The new Training & Demonstration Centre HortiSenegal project kicked off in Kirene, Senegal, on March 9. In this initiative by vegetable breeding company Rijk Zwaan and co-funded by the Dutch government, a consortium of companies will provide training to local farmers. The goal is not only to increase the cultivation of fresh and food-safe vegetables in Senegal but also to generate a better income for growers.
Senegal currently depends on imports for half of its vegetable consumption. While there is potential to increase local production in the Niayes region, especially around Kirene and St. Louis, smallholders lack business skills and access to high-quality inputs, plus their farming approaches are far from optimal. The HortiSenegal project is aimed at changing this.
Growing vegetables sustainably in Africa
The official project launch was extremely well attended, including by the consortium partners, farmers’ organizations, and government representatives on behalf of both the Netherlands and Senegal. Among those present were Papa Malick Ndao, Secretary-general of the Ministry of Agriculture of Senegal, and Joan Wiegman, the Dutch ambassador in Senegal. Farmers from the local region expressed their enthusiasm for the initiative and are looking forward to benefiting from the consortium partners’ knowledge.
Edwin van der Klugt, Business Manager Middle East & Africa at Rijk Zwaan, is pleased with the level of involvement in this project: “The project fits with our long-term vision of working together to develop sustainable vegetable production in Africa. We are now joining forces with all partners to promote the horticultural sector in Senegal as a profitable and lasting business opportunity. Our goal is to support the advancement of 3,000 smallholders as well as employees of horticultural companies.”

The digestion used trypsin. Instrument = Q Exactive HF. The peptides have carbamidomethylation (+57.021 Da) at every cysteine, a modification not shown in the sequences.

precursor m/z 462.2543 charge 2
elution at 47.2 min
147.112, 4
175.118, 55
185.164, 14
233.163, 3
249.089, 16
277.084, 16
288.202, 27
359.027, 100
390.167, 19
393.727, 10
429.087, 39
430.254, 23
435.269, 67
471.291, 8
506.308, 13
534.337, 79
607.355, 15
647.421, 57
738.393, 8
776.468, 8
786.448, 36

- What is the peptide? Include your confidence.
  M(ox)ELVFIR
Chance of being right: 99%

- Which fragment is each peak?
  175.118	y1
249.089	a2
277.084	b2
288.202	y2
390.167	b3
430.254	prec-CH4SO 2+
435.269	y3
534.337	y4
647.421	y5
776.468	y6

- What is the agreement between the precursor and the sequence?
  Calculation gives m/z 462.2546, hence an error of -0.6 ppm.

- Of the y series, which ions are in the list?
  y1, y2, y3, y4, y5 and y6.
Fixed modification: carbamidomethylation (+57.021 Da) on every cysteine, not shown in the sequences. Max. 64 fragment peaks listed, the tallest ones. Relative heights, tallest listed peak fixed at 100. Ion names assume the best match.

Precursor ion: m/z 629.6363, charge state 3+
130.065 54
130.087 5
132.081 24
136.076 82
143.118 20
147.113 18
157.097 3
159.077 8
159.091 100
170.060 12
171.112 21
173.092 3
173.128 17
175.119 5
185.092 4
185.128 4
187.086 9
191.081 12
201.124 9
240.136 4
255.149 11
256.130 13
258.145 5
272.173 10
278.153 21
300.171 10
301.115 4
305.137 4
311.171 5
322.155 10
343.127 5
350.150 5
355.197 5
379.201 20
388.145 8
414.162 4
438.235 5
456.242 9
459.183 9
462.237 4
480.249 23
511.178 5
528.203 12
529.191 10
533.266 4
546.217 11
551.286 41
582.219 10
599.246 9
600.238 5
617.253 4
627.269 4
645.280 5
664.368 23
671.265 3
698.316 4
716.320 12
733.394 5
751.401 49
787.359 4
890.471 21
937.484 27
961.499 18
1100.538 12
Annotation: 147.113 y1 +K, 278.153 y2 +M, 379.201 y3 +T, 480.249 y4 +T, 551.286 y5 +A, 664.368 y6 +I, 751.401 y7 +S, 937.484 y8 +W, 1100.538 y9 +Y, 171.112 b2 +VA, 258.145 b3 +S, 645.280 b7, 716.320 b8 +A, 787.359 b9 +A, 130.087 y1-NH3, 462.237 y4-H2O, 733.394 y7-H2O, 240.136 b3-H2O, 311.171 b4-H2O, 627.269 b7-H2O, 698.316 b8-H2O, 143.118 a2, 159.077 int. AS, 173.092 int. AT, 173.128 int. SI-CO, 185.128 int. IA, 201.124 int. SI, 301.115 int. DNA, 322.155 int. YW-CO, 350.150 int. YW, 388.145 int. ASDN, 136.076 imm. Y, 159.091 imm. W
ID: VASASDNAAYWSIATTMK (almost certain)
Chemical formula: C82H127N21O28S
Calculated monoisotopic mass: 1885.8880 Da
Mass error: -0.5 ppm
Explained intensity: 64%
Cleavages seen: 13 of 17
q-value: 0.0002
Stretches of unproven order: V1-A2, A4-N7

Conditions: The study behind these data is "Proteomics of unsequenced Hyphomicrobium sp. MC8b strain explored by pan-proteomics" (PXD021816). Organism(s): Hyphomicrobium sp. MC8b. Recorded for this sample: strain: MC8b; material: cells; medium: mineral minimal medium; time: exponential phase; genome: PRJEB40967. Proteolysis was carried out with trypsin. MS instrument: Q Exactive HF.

To achieve this, several companies have formed a consortium. A training center is being set up at Senegalese company Agroseed, and the facility will also host a demo of sustainable vegetable cultivation, both open-field and in tunnels. Holland Green Tech is supplying the drip irrigation system that runs on solar-powered pumps, Salt Doctors are providing solutions for soil salinity, and Koppert Biologicals is supporting biological pest control. Rijk Zwaan is coordinating the project and will take care of high-quality seeds for typically African vegetables – which are bred by the company in Tanzania – as well as for internationally cultivated vegetables that suit the local climate. Farmers will receive training from experts from all the companies involved. The Dutch government is co-funding this public-private partnership.
Train the trainer
The project will run for 3.5 years and will be rolled out in phases. First of all, the consortium partners will provide training to 30 ‘lead farmers’ in Kirene on Good Agricultural Practices (GAP), Integrated Pest Management (IPM), drip irrigation, and sustainable growing. Over the next three years, the project will create a 500m2 demo field at each of the 30 lead farmers’ premises so that they themselves can then provide training to smaller local farmers in conjunction with the consortium partners. The training sessions will also cover financing options, markets, storage, and soil improvement.